Testimony of Raj Date
Associate Director for Research, Markets, and Regulation
Consumer Financial Protection Bureau
Before the Subcommittee on Financial Institutions and Consumer Credit
and the Subcommittee on Oversight and Investigations
Committee on Financial Services
United States House of Representatives
Thursday, July 7, 2011
Chairman Capito and Chairman Neugebauer, Ranking Member Maloney and Ranking Member Capuano, and members of the Subcommittees, thank you for inviting me to testify about mortgage servicing standards. My name is Raj Date and I serve as Associate Director for Research, Markets, and Regulations for the Consumer Financial Protection Bureau (“CFPB” or “Bureau”).
The Dodd-Frank Wall Street Reform and Consumer Protection Act (“Dodd-Frank Act”) established the CFPB as an independent bureau within the Federal Reserve System and charged it with ensuring that consumers have the information they need to make financial decisions that are best for themselves and their families. The Bureau will work to promote fairness, transparency, and competition in the markets for mortgages, credit cards, and other consumer financial products and services. The CFPB will set – and enforce – clear, consistent rules that will allow banks and other firms to compete on a level playing field and that will allow consumers to see clearly the costs and risks of financial products.
The Bureau is not yet open for business. But two weeks from now, on July 21st, the Bureau will receive transferred authority from existing regulators to administer federal consumer financial protection laws. And on that day, mortgage servicing will be one of the CFPB’s priorities.
Mortgage servicing is important.(1) It is an enormous market, with some $10.4 trillion of principal balances outstanding. It is a market that has been marked by pervasive and profound consumer protection problems, as documented in recent reports by a number of other government agencies.(2) And, importantly, mortgage servicing is a market that is marked by two structural features that make it especially prone to the risk of consumer harm.
The first of those structural features is simple: in the vast majority of cases, consumers do not choose their mortgage servicers. Mortgage servicing rights can be, and quite frequently are, bought and sold among servicers irrespective of the borrowers’ consent. There are certainly legitimate and desirable aspects to the liquidity of mortgage servicing rights, but it has a practical disadvantage as well. Let me illustrate with an example. Last week, I had a prescription filled. If my pharmacist had made me stand in a long line, or if she was rude to me, or if she repeatedly lost my prescription paperwork, or if she was impossible to find on the phone, or if she gave me guidance that conflicted with my doctor’s, or if she tried to give me the wrong medicine, then next time, I would simply go to a different pharmacist. That’s how most consumer-facing markets work. But I get to choose my pharmacist. I don’t typically get to choose my mortgage servicer.
The second structural feature of mortgage servicing that relates to consumer protection is this: the current structure of servicing fees creates a strong incentive to underinvest in adequate technology, people, and processes to handle cyclical spikes in delinquencies.(3) There are two important things to know about these servicing fees. First, the fees are fixed and typically do not go up if loans become delinquent and need more work. Second, these fees are not remotely high enough to properly service high volumes of delinquent loans.(4) The typical fixed servicing fee is 25 basis points (bps) a year for prime fixed-rate loans, 37.5 bps a year for prime adjustable-rate mortgages, and 50 bps a year for subprime loans.(5) For a typical $175,000 loan, that works out to around $440 a year for a prime fixed-rate loan, $660 a year for a prime ARM, and $880 a year for a subprime loan.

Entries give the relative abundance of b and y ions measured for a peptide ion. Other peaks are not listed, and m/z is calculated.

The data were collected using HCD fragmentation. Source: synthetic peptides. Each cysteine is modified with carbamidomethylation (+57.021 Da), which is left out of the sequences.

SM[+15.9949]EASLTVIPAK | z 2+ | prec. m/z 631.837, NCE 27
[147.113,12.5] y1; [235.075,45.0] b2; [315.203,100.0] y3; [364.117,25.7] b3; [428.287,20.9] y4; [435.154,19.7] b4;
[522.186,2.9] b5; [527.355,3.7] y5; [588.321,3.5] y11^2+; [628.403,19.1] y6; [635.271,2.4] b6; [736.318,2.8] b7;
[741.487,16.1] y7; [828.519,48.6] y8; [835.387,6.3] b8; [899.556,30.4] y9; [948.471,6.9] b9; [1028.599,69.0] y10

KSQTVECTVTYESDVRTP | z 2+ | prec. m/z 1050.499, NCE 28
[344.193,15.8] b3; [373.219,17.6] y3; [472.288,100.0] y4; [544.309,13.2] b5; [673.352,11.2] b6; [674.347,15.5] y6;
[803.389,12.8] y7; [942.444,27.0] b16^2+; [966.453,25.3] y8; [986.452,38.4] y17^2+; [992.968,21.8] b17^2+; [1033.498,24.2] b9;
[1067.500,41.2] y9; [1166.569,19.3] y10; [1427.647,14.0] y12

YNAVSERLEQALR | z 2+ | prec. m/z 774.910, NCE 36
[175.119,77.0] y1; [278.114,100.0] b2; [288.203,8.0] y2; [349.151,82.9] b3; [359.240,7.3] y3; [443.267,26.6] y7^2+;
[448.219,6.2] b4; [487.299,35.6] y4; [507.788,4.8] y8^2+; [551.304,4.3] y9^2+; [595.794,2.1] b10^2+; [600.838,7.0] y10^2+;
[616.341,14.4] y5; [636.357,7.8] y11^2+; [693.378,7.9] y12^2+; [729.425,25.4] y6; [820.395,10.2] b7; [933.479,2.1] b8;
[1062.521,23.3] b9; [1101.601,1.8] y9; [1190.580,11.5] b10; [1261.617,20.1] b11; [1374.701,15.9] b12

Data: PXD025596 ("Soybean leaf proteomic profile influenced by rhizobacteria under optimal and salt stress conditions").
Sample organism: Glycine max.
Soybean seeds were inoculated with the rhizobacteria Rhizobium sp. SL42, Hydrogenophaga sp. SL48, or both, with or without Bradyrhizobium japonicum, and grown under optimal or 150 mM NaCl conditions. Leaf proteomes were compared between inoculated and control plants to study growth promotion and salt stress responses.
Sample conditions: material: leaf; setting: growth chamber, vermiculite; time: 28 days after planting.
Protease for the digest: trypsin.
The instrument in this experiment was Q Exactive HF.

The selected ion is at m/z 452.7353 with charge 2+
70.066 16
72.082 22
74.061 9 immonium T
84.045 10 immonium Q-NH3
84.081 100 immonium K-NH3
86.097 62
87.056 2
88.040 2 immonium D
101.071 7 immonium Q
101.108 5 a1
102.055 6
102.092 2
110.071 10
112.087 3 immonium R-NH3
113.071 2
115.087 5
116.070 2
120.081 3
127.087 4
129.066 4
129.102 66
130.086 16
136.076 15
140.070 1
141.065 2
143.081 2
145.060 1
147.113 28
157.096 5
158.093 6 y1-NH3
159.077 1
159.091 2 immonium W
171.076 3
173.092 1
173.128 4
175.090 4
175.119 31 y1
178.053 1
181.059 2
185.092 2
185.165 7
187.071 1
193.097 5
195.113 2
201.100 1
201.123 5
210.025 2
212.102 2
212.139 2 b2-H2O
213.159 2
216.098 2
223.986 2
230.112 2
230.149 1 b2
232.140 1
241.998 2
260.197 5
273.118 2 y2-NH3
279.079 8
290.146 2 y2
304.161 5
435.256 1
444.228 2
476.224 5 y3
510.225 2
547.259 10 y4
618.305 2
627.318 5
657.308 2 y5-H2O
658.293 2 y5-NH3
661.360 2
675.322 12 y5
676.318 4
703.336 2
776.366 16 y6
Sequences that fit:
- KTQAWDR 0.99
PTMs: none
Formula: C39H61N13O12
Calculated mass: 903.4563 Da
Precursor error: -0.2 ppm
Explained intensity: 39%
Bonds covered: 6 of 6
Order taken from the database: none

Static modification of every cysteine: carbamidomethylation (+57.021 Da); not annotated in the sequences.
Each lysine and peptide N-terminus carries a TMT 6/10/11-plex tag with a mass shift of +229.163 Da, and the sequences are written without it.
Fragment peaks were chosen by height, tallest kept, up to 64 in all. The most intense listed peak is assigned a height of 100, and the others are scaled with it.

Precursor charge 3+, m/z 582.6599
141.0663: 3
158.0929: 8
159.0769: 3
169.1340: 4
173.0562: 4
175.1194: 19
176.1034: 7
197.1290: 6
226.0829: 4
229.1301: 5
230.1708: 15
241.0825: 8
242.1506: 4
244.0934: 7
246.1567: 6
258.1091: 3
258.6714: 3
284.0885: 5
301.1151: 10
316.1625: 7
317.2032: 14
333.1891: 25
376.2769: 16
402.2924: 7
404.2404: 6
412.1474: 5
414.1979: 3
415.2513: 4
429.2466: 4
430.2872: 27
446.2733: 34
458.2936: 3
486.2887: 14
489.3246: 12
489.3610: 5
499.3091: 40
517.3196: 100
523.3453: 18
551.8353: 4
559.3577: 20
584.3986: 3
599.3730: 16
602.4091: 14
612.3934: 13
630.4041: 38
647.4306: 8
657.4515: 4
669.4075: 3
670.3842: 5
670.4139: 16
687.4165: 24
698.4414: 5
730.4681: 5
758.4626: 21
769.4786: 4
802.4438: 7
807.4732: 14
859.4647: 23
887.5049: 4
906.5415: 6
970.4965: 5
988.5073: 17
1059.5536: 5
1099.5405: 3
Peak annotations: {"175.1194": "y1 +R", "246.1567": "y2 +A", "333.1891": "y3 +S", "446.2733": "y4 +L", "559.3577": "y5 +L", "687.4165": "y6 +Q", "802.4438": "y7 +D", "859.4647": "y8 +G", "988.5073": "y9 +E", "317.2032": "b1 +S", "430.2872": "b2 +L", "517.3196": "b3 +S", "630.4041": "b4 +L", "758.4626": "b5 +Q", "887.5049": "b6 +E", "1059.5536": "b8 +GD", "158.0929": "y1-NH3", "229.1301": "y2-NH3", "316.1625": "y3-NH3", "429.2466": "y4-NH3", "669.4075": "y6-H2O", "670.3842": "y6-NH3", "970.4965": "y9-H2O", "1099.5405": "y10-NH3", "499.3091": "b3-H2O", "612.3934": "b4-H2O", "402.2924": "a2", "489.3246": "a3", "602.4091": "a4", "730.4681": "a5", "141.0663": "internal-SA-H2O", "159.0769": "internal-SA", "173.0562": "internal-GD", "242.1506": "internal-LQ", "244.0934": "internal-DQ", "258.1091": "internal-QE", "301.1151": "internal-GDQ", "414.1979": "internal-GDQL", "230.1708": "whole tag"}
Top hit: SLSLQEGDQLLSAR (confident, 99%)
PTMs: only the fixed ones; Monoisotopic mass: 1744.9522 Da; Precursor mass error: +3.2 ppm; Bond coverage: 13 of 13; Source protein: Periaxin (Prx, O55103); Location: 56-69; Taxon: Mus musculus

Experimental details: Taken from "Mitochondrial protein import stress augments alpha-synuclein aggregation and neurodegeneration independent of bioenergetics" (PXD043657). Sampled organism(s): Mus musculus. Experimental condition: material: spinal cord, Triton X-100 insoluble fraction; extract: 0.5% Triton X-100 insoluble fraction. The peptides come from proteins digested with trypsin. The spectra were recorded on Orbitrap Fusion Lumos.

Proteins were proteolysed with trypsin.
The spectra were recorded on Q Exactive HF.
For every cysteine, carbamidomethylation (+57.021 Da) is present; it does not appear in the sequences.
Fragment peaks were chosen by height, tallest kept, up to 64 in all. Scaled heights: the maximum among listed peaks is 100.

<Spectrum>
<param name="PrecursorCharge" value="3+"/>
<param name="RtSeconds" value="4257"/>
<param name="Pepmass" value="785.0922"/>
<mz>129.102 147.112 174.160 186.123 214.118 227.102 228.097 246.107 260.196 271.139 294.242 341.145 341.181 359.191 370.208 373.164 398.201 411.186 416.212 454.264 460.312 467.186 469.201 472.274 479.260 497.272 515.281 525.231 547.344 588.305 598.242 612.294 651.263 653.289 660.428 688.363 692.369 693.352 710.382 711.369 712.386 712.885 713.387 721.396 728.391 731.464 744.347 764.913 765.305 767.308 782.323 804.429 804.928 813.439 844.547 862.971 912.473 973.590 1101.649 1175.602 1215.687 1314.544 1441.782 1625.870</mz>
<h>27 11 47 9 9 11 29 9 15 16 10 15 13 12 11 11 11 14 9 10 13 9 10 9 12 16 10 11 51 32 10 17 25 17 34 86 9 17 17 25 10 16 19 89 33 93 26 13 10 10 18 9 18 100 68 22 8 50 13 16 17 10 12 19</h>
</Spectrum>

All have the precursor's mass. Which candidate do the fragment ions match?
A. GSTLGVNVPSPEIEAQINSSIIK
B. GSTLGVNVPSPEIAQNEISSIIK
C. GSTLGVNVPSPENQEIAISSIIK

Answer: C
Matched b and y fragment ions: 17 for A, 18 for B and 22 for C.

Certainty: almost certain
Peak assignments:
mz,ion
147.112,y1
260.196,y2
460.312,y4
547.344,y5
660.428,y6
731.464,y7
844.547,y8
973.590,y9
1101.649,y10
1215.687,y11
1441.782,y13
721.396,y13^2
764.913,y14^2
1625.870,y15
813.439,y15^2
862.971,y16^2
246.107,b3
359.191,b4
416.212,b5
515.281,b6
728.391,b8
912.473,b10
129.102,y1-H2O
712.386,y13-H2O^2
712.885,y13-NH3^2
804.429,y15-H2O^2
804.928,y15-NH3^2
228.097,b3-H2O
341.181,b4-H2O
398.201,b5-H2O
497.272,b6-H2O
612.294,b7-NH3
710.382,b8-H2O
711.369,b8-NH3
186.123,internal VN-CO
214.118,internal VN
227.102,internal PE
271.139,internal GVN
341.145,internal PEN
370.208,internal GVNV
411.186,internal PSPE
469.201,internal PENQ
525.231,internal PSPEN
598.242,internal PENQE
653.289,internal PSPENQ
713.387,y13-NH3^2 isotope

At the same time, servicing a seriously delinquent loan can cost well over $1,000 a year.(6) This makes sense, because servicing a delinquent loan requires significantly greater work and expertise. Servicing performing loans is cheap and profitable: it consists of processing loan payments, which is typically highly automated. Servicing delinquent loans, in contrast, takes one-on-one contact with borrowers, costly collection efforts, and specialized staff to re-underwrite loans in order to compare the cost-effectiveness of workouts versus foreclosures. In the private-label market, servicers evaluate cost-effectiveness according to net present value tests contained in their pooling and servicing agreements with securitized trusts. Nevertheless, private investors are generally too dispersed and lack sufficient information updates from servicers to monitor servicers’ performance adequately.
In response to this state of affairs in the mortgage servicing area, the Federal Housing Finance Agency (“FHFA”), in a joint initiative with the U.S. Department of Housing and Urban Development (“HUD”), recently voiced concerns that the flat-fee structure undermines the “optimal servicing of non-performing loans” and was “not designed for current market conditions.”(7) Put another way, under the prevailing market standards for servicer compensation, taking on the servicing of a loan is something of a bet on credit. If a loan remains performing, then servicing the loan remains a quite profitable affair. But if the borrower becomes delinquent, then the cost of servicing the loan is likely to be many times greater than the revenue from servicing that loan. If a servicer’s portfolio contains many more nonperforming loans than the servicer expected, the servicer stands to lose money.